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BEST SOURCES OF CALCIUM FOR VEGANS

August 09, 2019

BEST SOURCES OF CALCIUM FOR VEGANS-Leafy Souls Vegan Blog Post

Calcium is so important for our body. It is our source for strong bones and generally sources through cow’s milk. But luckily, there are so many other ways we can get this imperative vitamin into our bodies. Not only is calcium good for the bones, but it is also good for muscle contraction, blood pressure regulation, nerve transmission and avoiding blood clots. 

The Reference Daily Intake (RDI) is 1,000 mg per day for adults. This shoots up to 1,200 mg for those over 50, and 1,300 for children ages 4–18. Even without being vegan, a lot of people do not meet the recommendations. A healthy person must have a balance no matter which diet they are on. Education is key!

Here are the top 10 vegan foods high in calcium:

Soy Foods

Soy milk, tofu, and other soybean-based foods are good alternatives for people who want to add more plant-based protein and calcium to their diets. As good sources of protein and calcium, soybean-based foods are bone-friendly additions to any diet. 

Other major health benefits of these foods are that they contain no cholesterol, are low in saturated fat and calories, and are a good source of fiber, iron, zinc, potassium and B vitamins. In fact, soybeans are the only vegetable food that contains all eight essential amino acids.

Soy has also been investigated for its possible role in preventing osteoporosis.  A 120 g serving of tofu contains approximately 125 mg of calcium. One cup (175 grams) of cooked soybeans provides 18.5% of the RDI, whereas the same quantity of immature soybeans — known as edamame — offers around 27.6% 


Beans, Peas, and Lentils

In addition to being rich in fiber and protein, beans and lentils are good sources of calcium. They are also rich in iron, zinc, potassium, magnesium, and folate as well as antinutrients such as phytates and lectins which help absorb the nutrients. It is therefore important to soak beans to stop the antinutrients from working. The varieties providing the highest levels of calcium per cooked cup (about 175 grams) include:

  • winged (goa) beans: 26% of the RDI
  • white beans: 13% of the RDI
  • navy beans: 13% of the RDI
  • black beans: 11% of the RDI
  • chickpeas: 9% of the RDI
  • kidney beans: 7% of the RDI
  • lentils: 4% of the RDI

In addition, diets rich in beans, peas, and lentils lower LDL (bad) cholesterol and decreases your risk of having type 2 diabetes, heart disease, and premature death.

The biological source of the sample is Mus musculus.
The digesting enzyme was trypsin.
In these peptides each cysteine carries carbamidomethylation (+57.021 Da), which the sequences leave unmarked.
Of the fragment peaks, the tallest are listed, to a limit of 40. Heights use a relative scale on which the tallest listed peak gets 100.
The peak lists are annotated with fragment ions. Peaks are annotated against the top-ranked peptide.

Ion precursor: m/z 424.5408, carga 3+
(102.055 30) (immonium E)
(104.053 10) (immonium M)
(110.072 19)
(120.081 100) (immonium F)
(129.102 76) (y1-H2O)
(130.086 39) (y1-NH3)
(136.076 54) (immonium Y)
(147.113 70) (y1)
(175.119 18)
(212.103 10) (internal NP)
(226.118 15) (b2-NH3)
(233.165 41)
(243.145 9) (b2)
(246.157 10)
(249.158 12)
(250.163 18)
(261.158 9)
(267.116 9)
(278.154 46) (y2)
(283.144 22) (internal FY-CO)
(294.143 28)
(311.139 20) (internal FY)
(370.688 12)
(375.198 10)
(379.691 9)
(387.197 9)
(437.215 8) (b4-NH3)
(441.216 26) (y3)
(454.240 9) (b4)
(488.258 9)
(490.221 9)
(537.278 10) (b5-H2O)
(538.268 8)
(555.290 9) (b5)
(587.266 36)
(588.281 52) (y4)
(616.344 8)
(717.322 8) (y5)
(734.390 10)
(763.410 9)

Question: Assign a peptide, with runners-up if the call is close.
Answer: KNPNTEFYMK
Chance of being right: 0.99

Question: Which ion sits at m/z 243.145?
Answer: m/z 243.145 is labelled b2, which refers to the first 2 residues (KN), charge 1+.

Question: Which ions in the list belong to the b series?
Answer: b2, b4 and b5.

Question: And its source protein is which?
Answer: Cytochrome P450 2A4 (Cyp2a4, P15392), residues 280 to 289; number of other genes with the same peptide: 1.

Almonds 

These tree nuts pack a powerful nutritional punch. Not only do almonds contain nearly 200 mg of the recommended daily dose of calcium. Almonds also provide 3 grams of fiber per ounce (28 grams), as well as healthy fats and protein. In addition, they’re an excellent source of magnesium, manganese and vitamin E that help build a healthy lifestyle.


Eating nuts may help lower blood pressure, body fat and other risk factors for metabolic disease. Enjoy a handful as a quick snack, but if you're craving something a bit sweeter, try this gluten-free almond cake.


Brazil Nuts

Brazil nuts are second to almonds, providing around 6% of the RDI per 1/4 cup (35 grams) while walnuts, pistachios, hazelnuts, and macadamia nuts provide between 2–3% of the RDI for the same quantity.

Eating nuts regularly may help you lose weight, lower your blood pressure, and reduce risk factors for metabolic diseases, such as type 2 diabetes and heart disease.


Seeds

Seeds and their butter are also good sources of calcium, but the amount they contain depends on the variety.

  • Tahini is a butter made from sesame seeds which contain the most calcium, providing 130 mg per 2 tablespoons or 13% of the RDI.
  • Chia and flax seeds also contain decent amounts, providing around 5–6% of the RDI per 2 tablespoons (20–25 grams).

Similar to nuts, seeds provide fiber, protein, healthy fats, vitamins, minerals, and beneficial plant compounds. Plus, they’re linked to health benefits, such as reduced inflammation, blood sugar levels, and risk factors for heart disease.


Seaweed

Next time you order sushi, order a side of calcium-rich seaweed salad. Raw wakame contains 150 milligrams of calcium per 100-gram serving, while the same amount of kelp contains 168 milligrams. If you’re buying dried seaweed, simply soak it in water until it becomes tender. Use the dehydrated veggies in soups, salads, or in standalone dishes.

Wakame provides around 126 mg or 12% of the RDI per cup (80 grams). You can find it in most Asian supermarkets or in sushi restaurants (4Trusted Source).

Kelp, which can be eaten raw or dried, is another popular option. One cup (80 grams) of raw kelp — which you can add to salads and main dishes — provides around 14% of the RDI. Dried kelp flakes can also be used as a seasoning.

Some seaweed may also contain heavy metals and excessively high levels of iodine which needs to be monitored when possible.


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